Bangui clashes ‘an attempted coup: Samba Panza
Those behind the wave of violence in Central African Republic’s capital were trying to stage a coup, the country’s interim president charged after rushing back from the UN General Assembly.
“This was nothing short of an attempt to take power by force,” President Catherine Samba Panza said in remarks broadcast on national radio late on Wednesday after she returned to Bangui, cutting short a visit to the General Assembly in New York.
Since Saturday, Bangui has been rocked by sectarian clashes which have so far killed 36 people and forced nearly 30,000 from their homes, prompting a UN expert to warn of the risk of civil war if the violence was not brought under control.
With a curfew in force, the city was quiet overnight and by Thursday morning, the welter of barricades set up by protesters had largely disappeared, local residents told AFP.
In her speech, Samba Panza denounced “an orchestrated manipulation by part of the population” to incite people “to rise up and resurrect sectarian conflicts”.
The aim was to provoke the population into “rising up against international forces and certain friendly countries,” she said.
Demonstrators manning the barricades had called for Samba Panza’s resignation and the removal of UN peacekeepers as well as those from France’s Sangaris military force who were deployed to stabilise the country after the sectarian killings of 2013-2014.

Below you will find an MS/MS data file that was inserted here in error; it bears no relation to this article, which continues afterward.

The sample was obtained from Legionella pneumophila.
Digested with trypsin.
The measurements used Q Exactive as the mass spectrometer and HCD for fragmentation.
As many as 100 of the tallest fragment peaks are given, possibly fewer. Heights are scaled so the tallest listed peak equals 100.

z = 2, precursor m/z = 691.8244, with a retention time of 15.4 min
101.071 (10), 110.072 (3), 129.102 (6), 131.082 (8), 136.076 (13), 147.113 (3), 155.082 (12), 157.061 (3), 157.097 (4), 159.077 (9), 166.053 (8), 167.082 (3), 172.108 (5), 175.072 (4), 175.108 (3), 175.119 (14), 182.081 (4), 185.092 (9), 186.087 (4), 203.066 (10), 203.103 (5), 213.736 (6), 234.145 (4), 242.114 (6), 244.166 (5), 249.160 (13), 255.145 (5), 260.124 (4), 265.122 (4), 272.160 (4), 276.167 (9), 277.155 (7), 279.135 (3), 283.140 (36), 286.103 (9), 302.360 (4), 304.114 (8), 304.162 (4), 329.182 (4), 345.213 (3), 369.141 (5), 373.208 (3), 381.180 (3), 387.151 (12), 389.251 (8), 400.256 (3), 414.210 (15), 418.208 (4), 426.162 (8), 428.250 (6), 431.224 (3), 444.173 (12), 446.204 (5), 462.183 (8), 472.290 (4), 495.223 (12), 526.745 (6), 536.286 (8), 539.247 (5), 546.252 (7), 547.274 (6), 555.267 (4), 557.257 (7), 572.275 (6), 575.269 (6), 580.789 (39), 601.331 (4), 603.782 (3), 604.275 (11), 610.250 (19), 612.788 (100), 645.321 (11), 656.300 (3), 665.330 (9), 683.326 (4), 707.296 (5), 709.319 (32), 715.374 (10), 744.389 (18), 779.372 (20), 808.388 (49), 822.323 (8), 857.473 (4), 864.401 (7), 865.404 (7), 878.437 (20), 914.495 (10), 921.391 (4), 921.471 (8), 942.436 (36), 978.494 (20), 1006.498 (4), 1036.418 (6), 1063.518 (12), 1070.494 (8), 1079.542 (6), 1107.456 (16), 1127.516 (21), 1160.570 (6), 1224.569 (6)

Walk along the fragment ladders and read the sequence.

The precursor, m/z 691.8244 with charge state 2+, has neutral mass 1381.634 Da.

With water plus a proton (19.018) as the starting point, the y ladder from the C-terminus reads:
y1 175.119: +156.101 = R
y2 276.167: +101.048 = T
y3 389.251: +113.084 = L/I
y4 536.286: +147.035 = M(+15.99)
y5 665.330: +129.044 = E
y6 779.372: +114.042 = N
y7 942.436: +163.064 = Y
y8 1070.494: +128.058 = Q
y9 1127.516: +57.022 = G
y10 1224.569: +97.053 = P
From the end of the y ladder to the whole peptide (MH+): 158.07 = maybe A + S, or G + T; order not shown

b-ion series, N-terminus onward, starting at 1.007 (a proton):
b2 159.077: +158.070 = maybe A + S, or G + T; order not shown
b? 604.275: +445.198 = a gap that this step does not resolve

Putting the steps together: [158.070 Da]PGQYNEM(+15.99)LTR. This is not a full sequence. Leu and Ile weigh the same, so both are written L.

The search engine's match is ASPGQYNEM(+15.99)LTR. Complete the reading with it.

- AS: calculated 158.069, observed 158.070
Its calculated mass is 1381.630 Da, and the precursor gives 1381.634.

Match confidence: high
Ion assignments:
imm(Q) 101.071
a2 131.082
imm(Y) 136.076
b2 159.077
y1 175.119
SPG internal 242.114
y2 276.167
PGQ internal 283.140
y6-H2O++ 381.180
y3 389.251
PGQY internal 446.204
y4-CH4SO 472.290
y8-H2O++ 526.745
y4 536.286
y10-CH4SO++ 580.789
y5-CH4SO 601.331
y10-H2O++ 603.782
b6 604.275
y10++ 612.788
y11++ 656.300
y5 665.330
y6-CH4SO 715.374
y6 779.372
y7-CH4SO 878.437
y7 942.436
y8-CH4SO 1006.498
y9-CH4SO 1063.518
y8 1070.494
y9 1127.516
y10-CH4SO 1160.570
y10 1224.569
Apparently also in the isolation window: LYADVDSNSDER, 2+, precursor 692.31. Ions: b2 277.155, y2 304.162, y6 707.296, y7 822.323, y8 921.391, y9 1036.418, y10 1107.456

She also reiterated a call for the “indiscriminate disarmament” of all armed groups across the country ahead of presidential and legislative elections which were to have been held in October but which will once again be delayed.
The unrest began on Saturday in Bangui’s flashpoint PK-5 neighbourhood after a local Muslim taxi driver had his throat slashed, sparking fears of a return to the deadly sectarian killings which erupted in late 2013.
That wave of violence, which pitted Christians against Muslims and lasted for several months, was triggered by the ousting of president Francois Bozize, a Christian, by mainly Muslim Seleka rebels.
UN rights investigators said earlier this year that estimates of between 3,000 and 6,000 dead in that bout of fighting failed to capture “the full magnitude of the killing that occurred”.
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